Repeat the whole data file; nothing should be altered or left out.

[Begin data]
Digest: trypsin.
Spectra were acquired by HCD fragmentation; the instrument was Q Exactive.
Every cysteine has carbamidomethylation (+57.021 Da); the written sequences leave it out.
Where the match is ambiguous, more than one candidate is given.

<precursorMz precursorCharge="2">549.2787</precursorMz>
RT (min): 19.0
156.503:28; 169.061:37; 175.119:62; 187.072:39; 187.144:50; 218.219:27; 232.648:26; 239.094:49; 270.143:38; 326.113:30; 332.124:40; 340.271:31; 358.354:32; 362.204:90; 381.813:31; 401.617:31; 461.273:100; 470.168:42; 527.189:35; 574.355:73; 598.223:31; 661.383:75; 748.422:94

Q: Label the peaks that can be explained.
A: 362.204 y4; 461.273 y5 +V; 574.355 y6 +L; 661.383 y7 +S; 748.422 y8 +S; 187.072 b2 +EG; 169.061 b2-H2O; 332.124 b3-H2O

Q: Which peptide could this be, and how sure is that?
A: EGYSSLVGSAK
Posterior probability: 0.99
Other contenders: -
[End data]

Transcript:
Digest: trypsin.
Spectra were acquired by HCD fragmentation; the instrument was Q Exactive.
Every cysteine has carbamidomethylation (+57.021 Da); the written sequences leave it out.
Where the match is ambiguous, more than one candidate is given.

<precursorMz precursorCharge="2">549.2787</precursorMz>
RT (min): 19.0
156.503:28; 169.061:37; 175.119:62; 187.072:39; 187.144:50; 218.219:27; 232.648:26; 239.094:49; 270.143:38; 326.113:30; 332.124:40; 340.271:31; 358.354:32; 362.204:90; 381.813:31; 401.617:31; 461.273:100; 470.168:42; 527.189:35; 574.355:73; 598.223:31; 661.383:75; 748.422:94

Q: Label the peaks that can be explained.
A: 362.204 y4; 461.273 y5 +V; 574.355 y6 +L; 661.383 y7 +S; 748.422 y8 +S; 187.072 b2 +EG; 169.061 b2-H2O; 332.124 b3-H2O

Q: Which peptide could this be, and how sure is that?
A: EGYSSLVGSAK
Posterior probability: 0.99
Other contenders: -